Scandals-hit Indian gurus, suspected cults scam Chinese followers

By GT staff reporters Source:Global Times Published: 2020/6/15 20:24:40

Anti-cult education held in Danhua primary school in Bozhou, East China's Anhui Province Photo: cnsphoto

If you see a man wearing a maroon waistcloth and bead necklace sitting next to a yoga mat in a secluded meditation room in China, chances are he may not be a graced spiritual leader. China has become a hotspot for Indian-born disgraced "gurus" and cult organizations scamming people by selling them so-called spiritual lessons.

Some of such Indian spiritual groups advertise with labels like "spiritual guidance," "yoga culture," "longevity" and "business success" that cater to Chinese consumers, and use their ostensibly mysterious spiritualism to deceive and ultimately control its members, which experts concluded falls in line with the definition of a "cult" in China, and is likely illegal. Infamy of these "holy men" has spread globally, as various media have reported them participating in criminal cases both in India and other countries, including China.  

Experts call on Chinese people to not blindly worship the guru culture, and to especially beware of dubious claims and "anti-science" messaging in the name of religion. 

"Chinese people have to be wary of imported cults, which might become a sort of crime if not well-managed," said Wang Dehua, head of the Institute for South and Central Asian Studies at the Shanghai Institutes for International Studies.

"We welcome healthy cultural exchanges with India, such as Indian food, Bollywood films and yoga classes which have been proven popular among Chinese, but we don't welcome faulty spiritual masters who cheat money under the guise of religion," Wang told the Global Times on Tuesday.

Followers of the controversial Indian guru Ram Rahim Singh walk outside an ashram in Sirsa, India, on August 27, 2017. Photo: AFP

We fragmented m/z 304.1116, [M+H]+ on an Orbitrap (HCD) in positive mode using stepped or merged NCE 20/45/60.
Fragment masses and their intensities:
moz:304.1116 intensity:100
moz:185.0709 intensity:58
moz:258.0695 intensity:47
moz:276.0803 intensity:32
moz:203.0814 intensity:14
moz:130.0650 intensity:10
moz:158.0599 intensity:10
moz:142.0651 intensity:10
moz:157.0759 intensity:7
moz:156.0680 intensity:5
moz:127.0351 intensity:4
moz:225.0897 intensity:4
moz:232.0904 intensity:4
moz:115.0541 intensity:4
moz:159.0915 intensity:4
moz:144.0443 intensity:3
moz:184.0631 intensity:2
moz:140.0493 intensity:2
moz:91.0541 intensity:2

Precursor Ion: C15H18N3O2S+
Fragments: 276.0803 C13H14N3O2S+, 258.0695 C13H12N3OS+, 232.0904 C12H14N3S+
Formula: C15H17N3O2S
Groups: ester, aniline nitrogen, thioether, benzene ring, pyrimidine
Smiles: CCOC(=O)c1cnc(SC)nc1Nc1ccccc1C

Cult warning

China's Ministry of Public Security (MPS) and the China Anti-Cult Association (CACA) have issued a warning against Indian-imported religious threats like disgraced spiritual "gurus" in January 2019, asking residents to stay alert about some spiritual courses with extravagantly colorful descriptions offered by some Indian religious groups, and to stay off "suspected religious cults."

The warning came after a famous Taiwan actress Yi Nengjing, also known as Annie Yi, posted a Sina Weibo post promoting controversial spiritual courses offered by Kalki Bhagavan and his wife Amma, creators of the Oneness University based in Chittoor, India.

The 70-year-old founder of Oneness University and his wife were investigated for a large amount of unaccounted wealth by India's Income Tax department in a tax raid in November 2019, dampening many followers' faith in his teaching, Indian media reported. 

The university, whose name has been changed into O&O Academy, was taken over by the couples' son. The organization has continued attempts to attract more Chinese trainees through opening social media accounts like those on WeChat, the Global Times found out.